The Packers have missed on an almost incomprehensible 59 tackles through eight games this season.

When you're facing all-world running backs like LeSean McCoy and Matt Forte as the Packers have in the last two weeks, a whiff here and there is to be expected. But that's what makes their missed tackles number so alarming - the teams they've faced haven't exactly been offensive powerhouses. To date, they've played a Redskins team with a quarterback on one leg, the Bengals, the Lions minus the best receiver in the league, and a Browns team that actually intentionally started Brandon Weeden at quarterback. Even the Vikings and 49ers - teams with huge talent in some parts of their offense (Peterson/Kaepernick) are essentially one-trick ponies. But even that hasn't stopped teams from mowing right through the Packers defense.

As McGinn pointed out, that fateful nine-minute long drive the Eagles went on to seal the game was played facing an extra safety in the box for the entire series. That's not just disappointing. It's depressing. And not just because of what happened on Sunday, but what it means for this team moving forward.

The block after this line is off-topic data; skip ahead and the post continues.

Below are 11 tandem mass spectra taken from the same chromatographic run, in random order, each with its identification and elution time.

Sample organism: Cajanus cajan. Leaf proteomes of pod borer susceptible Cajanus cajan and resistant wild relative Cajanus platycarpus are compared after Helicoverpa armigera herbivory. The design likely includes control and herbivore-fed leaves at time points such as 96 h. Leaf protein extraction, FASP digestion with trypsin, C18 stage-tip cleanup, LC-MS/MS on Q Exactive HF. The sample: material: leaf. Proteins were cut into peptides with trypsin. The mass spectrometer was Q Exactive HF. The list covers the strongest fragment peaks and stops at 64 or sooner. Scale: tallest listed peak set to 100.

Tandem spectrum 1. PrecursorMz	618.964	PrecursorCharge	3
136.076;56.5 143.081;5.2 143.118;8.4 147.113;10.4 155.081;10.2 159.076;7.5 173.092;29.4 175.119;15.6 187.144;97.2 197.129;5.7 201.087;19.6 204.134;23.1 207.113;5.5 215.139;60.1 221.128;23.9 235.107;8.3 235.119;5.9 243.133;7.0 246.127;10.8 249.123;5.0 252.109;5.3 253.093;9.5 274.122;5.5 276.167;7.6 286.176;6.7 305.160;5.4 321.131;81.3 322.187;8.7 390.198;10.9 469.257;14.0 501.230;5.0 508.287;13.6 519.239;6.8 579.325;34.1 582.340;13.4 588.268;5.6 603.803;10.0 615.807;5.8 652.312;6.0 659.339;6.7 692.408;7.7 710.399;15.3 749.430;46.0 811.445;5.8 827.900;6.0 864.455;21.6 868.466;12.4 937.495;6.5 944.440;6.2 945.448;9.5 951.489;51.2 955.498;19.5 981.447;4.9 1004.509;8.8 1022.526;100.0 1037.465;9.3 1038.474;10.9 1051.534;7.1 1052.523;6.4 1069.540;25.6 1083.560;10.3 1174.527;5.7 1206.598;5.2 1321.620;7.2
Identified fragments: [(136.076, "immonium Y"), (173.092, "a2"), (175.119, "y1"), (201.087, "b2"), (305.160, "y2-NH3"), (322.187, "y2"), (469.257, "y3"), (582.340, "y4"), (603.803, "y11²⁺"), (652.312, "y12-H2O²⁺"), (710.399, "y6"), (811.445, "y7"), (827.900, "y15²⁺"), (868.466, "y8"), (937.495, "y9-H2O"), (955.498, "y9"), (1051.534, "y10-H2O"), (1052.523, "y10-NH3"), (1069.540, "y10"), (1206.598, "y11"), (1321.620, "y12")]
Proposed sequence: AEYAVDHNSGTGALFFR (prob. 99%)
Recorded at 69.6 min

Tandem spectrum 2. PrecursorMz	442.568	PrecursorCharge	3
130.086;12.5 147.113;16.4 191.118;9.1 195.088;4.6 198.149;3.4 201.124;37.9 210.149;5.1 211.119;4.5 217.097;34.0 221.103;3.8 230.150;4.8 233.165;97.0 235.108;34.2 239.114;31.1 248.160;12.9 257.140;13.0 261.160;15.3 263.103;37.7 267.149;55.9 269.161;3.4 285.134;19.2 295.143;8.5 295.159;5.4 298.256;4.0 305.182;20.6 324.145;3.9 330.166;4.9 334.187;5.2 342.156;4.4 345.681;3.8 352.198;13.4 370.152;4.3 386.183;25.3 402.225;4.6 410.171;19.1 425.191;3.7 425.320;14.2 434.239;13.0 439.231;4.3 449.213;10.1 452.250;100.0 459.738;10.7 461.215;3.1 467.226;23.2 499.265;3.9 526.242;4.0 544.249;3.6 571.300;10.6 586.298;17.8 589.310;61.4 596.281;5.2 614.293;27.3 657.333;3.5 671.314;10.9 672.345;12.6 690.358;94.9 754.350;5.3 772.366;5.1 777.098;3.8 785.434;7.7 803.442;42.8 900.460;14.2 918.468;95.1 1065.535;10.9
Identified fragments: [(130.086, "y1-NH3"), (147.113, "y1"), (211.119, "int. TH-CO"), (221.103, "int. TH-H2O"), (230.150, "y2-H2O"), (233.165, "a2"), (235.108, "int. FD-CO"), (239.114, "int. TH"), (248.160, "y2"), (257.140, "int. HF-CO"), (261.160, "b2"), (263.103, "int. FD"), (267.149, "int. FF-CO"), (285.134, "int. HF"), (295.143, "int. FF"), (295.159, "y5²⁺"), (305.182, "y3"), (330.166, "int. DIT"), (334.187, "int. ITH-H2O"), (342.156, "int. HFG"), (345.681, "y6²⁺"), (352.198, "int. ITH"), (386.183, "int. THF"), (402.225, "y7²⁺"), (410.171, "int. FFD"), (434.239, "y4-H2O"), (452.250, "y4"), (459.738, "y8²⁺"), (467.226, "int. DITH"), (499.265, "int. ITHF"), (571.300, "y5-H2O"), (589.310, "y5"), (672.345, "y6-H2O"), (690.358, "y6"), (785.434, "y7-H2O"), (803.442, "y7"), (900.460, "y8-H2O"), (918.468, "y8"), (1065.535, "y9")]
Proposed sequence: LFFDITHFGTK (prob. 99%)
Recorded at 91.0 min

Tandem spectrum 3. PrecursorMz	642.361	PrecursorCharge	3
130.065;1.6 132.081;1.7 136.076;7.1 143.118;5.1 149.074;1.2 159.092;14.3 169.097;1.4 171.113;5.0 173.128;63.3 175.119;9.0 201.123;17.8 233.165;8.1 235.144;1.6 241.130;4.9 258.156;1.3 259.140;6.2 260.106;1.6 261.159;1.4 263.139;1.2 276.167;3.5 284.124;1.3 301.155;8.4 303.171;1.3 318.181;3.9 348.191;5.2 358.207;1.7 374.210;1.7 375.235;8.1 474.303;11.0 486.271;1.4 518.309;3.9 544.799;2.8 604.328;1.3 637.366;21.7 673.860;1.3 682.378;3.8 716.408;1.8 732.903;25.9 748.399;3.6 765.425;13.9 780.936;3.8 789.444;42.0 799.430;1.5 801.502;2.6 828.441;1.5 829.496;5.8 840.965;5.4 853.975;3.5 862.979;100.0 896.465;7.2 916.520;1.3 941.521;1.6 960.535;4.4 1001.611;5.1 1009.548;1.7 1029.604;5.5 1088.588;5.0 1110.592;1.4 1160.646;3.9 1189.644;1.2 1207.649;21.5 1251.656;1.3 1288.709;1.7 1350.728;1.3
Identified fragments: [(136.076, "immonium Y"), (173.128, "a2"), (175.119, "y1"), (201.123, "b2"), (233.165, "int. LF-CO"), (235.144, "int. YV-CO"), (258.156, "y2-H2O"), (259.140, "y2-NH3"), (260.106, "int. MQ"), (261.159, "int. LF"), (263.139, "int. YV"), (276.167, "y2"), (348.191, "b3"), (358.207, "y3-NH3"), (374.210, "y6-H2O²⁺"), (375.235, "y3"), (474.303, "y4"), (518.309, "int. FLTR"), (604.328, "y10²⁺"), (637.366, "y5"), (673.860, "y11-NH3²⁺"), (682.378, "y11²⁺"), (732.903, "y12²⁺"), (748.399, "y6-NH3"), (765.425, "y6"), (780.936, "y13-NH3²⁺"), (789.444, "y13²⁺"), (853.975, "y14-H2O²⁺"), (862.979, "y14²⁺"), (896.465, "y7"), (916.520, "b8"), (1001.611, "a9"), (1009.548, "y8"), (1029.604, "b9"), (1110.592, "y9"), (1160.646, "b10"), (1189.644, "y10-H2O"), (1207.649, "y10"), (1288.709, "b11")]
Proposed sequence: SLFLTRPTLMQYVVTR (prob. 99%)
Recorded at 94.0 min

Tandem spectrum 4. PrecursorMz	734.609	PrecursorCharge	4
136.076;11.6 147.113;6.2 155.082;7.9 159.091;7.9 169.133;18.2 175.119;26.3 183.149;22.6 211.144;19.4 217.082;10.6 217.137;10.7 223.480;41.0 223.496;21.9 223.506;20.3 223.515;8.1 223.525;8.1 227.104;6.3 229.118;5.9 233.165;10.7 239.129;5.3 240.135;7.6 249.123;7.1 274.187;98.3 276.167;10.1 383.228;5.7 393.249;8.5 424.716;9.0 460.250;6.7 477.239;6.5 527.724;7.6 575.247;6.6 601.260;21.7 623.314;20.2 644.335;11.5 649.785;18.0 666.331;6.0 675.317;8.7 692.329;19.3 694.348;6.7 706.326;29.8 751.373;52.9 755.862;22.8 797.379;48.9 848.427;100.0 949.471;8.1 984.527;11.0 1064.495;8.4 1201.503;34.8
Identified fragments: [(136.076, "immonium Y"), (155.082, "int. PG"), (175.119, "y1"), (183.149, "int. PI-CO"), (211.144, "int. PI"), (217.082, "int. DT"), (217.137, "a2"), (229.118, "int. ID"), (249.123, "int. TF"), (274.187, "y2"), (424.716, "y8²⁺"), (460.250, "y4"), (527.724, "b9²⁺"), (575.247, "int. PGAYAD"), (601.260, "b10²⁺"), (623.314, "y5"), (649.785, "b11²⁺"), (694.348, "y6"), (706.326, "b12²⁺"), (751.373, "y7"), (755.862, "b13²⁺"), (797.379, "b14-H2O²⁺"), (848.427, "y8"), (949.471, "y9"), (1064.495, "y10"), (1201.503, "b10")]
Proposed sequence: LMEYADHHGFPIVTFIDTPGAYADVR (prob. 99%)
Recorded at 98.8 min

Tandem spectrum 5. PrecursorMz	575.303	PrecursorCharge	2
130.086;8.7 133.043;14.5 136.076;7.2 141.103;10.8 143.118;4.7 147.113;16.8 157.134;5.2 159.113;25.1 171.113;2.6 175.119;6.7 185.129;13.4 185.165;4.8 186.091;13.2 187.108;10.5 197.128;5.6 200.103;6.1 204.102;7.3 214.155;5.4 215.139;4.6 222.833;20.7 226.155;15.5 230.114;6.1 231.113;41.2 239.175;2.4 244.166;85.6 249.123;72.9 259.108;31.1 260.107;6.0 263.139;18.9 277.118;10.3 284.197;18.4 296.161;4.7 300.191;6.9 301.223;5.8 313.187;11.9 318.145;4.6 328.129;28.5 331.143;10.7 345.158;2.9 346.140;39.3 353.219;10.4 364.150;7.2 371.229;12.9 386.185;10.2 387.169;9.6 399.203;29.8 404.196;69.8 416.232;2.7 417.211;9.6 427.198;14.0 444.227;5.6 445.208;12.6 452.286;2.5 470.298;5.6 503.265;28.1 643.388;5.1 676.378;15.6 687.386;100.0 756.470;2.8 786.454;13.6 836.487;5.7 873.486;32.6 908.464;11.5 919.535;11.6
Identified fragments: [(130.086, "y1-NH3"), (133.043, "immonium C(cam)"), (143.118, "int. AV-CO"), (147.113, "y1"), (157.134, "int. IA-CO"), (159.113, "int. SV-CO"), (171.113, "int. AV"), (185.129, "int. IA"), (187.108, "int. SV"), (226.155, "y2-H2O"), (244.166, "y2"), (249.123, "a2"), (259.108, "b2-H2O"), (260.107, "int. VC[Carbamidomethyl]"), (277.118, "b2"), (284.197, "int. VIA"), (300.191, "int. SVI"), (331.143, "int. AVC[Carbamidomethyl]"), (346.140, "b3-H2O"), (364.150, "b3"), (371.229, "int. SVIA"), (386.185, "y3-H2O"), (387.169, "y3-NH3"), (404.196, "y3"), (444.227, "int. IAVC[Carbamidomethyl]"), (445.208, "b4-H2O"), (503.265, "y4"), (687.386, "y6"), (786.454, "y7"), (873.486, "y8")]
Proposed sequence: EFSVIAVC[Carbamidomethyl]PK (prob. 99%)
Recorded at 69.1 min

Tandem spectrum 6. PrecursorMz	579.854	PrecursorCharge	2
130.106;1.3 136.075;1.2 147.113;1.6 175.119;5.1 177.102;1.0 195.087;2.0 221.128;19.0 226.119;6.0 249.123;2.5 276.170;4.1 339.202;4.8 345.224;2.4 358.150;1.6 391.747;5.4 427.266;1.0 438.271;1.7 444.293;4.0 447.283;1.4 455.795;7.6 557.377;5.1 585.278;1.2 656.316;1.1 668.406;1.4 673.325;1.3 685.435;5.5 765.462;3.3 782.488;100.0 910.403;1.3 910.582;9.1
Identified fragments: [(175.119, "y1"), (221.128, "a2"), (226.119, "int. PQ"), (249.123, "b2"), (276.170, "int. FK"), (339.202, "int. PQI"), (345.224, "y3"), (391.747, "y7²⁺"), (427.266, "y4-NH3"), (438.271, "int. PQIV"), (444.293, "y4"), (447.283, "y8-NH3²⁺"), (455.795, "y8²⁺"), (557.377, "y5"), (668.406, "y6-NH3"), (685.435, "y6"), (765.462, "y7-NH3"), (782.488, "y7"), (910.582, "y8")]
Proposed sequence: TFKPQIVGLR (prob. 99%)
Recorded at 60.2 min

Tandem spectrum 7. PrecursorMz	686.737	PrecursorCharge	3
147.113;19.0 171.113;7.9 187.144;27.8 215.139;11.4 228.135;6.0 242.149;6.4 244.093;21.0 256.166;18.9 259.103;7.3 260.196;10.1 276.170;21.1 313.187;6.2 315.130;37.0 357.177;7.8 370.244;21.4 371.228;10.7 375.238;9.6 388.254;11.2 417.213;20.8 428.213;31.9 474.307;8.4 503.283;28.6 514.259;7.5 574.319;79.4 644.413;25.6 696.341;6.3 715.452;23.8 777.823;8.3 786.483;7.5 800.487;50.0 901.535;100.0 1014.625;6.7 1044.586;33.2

People like to cite (1) Dom Capers' schematic deficiencies or (2) that he thought the read-option was what happens when you hit the Closed Captioning button on your TV as some of the reasons why the defense has come up short. The fact is, he's not the one failing to wrap up or getting his ankles shattered by a juke move. Basic tackling fundamentals can certainly be coached and all, but it also begs the question - just why are paid professionals more than halfway through the season still in need of entry-level job training?